Many crime fiction authors write more than one series. There are a lot of reasons for doing that, too. For instance, the author may want to ‘start fresh’ if a series has gone on for a while. Or, the author may want to experiment and try something new. Sometimes, if an author’s first series has done well, a publisher may request that the author start another series. Whatever the reason, the choice to have more than one series raises a question: how to generate interest in what may be a lesser-known series.
In some cases, both (or, at times, all three) of an author’s series are well-known. For instance, one of Elly Griffith’s series features Ruth Galloway, a forensic archaeologist who teaches at North Norfolk University. Her expertise is frequently tapped by the police, mostly in the form of Harry Nelson. Griffiths fans will know that she also has another series, the Max Mephisto novels. These novels are set in the 1950’s, and feature Mephisto, who is a magician by profession. Both series are highly regarded. In this case, you might argue that Griffiths’ success with the Ruth Galloway series meant that there was an audience likely to be interested in the Max Mephisto series.
Robert B. Parker first gained a reputation with his Spenser novels, which he wrote between the mid-1970s and 2013. In fact, he may be best known for those novels. But he also wrote other series. Beginning in the late 1990s, he wrote a series featuring Police Chief Jesse Stone, and another featuring PI Sunny Randall. He even took the risk of having Stone and Randall join forces, both personally and professionally. Those series may be less well-known than the Spenser novels, but they are well-regarded.
Beginning in 1970, Reginald Hill became best-known for his series featuring Superintendent Andy Dalziel and Sergeant (later DI) Peter Pascoe. As fans can tell you, the series ran for decades, and was successfully adapted for television. Starting in 1993, Hill created another protagonist, small-time PI Joe Sixsmith. He’s quite a different character to Dalziel (and to Pascoe). He’s an unassuming former lathe operator who also sings in a choir. Among other differences, this series isn’t as gritty as the Dalziel/Pascoe series can be. It’s also likely not as well known. But it’s certainly got fans.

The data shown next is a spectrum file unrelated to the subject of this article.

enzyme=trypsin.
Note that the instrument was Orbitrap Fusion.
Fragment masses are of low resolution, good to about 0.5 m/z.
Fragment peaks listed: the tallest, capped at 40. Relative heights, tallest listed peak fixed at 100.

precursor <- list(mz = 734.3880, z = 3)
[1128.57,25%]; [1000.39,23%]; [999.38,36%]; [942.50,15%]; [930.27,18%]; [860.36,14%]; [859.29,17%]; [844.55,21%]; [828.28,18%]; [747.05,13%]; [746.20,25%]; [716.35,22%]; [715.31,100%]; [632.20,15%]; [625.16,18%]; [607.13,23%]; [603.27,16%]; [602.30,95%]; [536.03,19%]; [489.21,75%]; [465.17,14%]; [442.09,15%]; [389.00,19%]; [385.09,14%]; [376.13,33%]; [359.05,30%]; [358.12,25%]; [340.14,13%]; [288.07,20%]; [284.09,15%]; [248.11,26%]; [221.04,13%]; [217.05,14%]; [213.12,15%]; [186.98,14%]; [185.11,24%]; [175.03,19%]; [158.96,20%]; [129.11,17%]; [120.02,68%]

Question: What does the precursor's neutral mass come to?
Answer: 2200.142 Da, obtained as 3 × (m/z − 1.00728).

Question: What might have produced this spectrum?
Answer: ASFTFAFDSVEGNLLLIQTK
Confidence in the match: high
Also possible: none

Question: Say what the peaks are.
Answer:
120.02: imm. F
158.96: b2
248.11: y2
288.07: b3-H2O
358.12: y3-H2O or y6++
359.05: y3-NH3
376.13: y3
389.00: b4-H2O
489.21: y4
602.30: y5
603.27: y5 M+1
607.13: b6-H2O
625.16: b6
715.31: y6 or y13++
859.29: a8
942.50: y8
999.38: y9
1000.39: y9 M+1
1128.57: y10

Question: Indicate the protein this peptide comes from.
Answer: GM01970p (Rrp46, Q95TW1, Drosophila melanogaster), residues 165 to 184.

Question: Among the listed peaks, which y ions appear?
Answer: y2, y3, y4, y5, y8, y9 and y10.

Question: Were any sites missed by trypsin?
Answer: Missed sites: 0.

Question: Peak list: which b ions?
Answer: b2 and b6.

That’s also the case for Kerry Greenwood. Her Phryne Fisher series takes place in Melbourne in the late 1920s, and features socialite Phryne Fisher, who becomes a ‘lady detective.’ Phryne is wealthy, elegant, and has access to the highest social circles. She’s quite independent and free-thinking, too. Greenwood’s other series, which began in 2004, is a contemporary series, also based in Melbourne, that features accountant-turned baker Corinna Chapman. Like Phryne, Corinna is independent and intelligent. But this is a very different series. Chapman is very much ‘the rest of us’ in appearance and income. Like most people, she has bills to pay, and doesn’t live in a sumptuous mansion. Both series feature regular casts of characters, and tend to be less violent and gritty than dark, noir novels are.
If you’ve read any of James Lee Burke’s work, my guess is that you probably read from his Dave Robicheaux series. That series features New Iberia, Louisiana police detective Robicheaux, and is one of the best-regarded series in American crime fiction. It’s a long-running series, and has gotten all sorts of acclaim. But it’s not Burke’s only series. He’s also written a series that feature the different members of the Holland family. This series is written as a set of standalone books that feature the different members of the Holland family. For instance, there’s Texas sheriff Hackberry Holland and his cousin Billy Bob Holland (who is a former Texas Ranger and now an attorney). Their grandfather was another lawman, also named Hackberry Holland. There’s also Weldon Avery Holland. He is another of the original Hackberry Holland’s grandsons. Several of the Holland family novels are historical, and are almost as much saga as they are crime novels. In fact, some question whether some of them are crime novels. In that sense, they’re quite different to the Robicheaux stories.
Fans of Ann Cleeves’ work can tell you that she’s done the Jimmy Perez Shetland novels, as well as the Vera Stanhope novels. These series are set in different parts of the UK, and feature different protagonists with different backstories. Both are very well regarded, and both have been adapted for television. But, before either of those series was published, Cleeves wrote another series featuring Inspector Ramsay of the Northumberland Police. She also wrote a series, beginning in the late 1980s, featuring retired Home Office investigator George Palmer-Jones and his wife, Molly.
And then there’s Vicki Delany, who writes the Moonlight ‘Molly’ Smith series, a contemporary police procedural series set mostly in British Columbia. She’s also written historical crime fiction featuring saloon and dance hall owner Fiona MacGillivray. That series takes place at the end of the 19th Century, in Dawson, Yukon Territory. Delany has also just started a new series. This one takes place in Rudolph, NY, and is a lighter series featuring shop owner Merry Wilkinson.
There are, of course, other authors, such as Elizabeth Spann Craig, who write multiple series. Sometimes, those series are equally well-known. Other times, one series is much better known than the other.
Now, here’s the question. If you’ve really enjoyed an author’s work in one series, does that prompt you to go back and look for another series by that author? Does it depend on whether the two series are concurrent? Or on whether they’re similar (e.g. both cosy series)? I’d really like your opinion on this. Please vote, if you wish, in the poll below. I’ll let it run for a week, and then we’ll talk about it again.
*NOTE: The title of this post is a title of the song by the Mighty Lemon Drops.